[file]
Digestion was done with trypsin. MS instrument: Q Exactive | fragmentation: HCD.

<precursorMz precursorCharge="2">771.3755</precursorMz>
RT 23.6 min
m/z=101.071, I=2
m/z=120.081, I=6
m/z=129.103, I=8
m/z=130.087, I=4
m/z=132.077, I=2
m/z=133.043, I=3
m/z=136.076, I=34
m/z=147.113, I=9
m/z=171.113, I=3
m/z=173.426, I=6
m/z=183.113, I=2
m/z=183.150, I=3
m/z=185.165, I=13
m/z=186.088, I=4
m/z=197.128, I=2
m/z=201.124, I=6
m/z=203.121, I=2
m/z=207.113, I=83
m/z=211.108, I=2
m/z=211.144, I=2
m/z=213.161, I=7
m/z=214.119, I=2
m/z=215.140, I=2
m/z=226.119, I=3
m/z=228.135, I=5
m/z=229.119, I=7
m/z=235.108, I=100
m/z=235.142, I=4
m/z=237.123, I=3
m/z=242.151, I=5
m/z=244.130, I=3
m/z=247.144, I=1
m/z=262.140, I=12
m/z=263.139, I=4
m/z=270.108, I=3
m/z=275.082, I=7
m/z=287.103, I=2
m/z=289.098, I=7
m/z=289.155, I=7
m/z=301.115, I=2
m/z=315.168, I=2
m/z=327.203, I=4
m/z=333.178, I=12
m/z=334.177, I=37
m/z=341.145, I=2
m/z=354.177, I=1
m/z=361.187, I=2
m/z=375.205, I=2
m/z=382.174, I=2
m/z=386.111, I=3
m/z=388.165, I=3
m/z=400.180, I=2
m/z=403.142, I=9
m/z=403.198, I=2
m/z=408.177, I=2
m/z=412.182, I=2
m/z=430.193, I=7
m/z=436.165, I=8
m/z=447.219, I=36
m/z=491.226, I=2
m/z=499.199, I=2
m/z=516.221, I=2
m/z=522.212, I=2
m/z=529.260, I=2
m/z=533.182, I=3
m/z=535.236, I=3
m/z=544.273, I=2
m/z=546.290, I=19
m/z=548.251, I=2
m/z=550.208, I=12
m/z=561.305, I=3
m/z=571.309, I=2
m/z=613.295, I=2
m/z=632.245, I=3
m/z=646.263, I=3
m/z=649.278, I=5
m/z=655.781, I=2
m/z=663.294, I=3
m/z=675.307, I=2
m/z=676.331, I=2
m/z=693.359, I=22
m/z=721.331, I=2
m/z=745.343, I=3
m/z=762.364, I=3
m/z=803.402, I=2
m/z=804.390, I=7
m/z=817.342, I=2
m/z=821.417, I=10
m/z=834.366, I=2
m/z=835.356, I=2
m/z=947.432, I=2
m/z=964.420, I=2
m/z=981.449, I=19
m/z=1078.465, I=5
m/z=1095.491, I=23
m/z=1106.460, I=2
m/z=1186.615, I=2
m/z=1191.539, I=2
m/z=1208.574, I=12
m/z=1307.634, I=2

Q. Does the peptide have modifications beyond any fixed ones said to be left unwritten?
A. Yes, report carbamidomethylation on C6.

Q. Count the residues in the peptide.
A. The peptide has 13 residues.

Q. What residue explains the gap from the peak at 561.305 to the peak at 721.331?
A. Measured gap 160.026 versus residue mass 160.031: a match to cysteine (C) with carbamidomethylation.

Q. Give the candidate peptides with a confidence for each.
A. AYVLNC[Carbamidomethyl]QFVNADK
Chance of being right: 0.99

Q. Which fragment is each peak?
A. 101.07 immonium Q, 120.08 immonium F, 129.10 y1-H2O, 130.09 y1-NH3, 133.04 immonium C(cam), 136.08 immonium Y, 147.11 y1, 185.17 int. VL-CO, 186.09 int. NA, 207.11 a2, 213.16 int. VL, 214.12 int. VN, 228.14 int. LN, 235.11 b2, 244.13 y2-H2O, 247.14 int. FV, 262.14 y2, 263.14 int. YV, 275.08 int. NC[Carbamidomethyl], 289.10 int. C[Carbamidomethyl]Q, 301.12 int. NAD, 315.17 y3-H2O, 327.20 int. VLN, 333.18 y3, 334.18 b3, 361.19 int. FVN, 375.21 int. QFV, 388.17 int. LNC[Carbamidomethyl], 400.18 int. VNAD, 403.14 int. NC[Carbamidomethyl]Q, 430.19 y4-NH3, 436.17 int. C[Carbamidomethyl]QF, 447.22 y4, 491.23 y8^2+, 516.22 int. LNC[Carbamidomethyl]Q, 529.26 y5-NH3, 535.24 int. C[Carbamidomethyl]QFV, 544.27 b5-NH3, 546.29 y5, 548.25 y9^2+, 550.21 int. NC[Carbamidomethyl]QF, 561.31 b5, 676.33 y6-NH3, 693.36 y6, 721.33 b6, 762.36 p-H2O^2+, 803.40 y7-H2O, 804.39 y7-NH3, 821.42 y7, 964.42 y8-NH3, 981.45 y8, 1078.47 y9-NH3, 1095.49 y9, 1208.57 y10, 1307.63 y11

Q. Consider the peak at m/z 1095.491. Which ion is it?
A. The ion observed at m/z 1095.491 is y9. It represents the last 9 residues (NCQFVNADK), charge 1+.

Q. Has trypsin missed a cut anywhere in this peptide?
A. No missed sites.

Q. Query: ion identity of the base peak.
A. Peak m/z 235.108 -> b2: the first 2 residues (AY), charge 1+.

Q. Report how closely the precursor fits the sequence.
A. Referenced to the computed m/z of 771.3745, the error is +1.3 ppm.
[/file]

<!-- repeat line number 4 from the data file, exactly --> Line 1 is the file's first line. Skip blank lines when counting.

m/z=101.071, I=2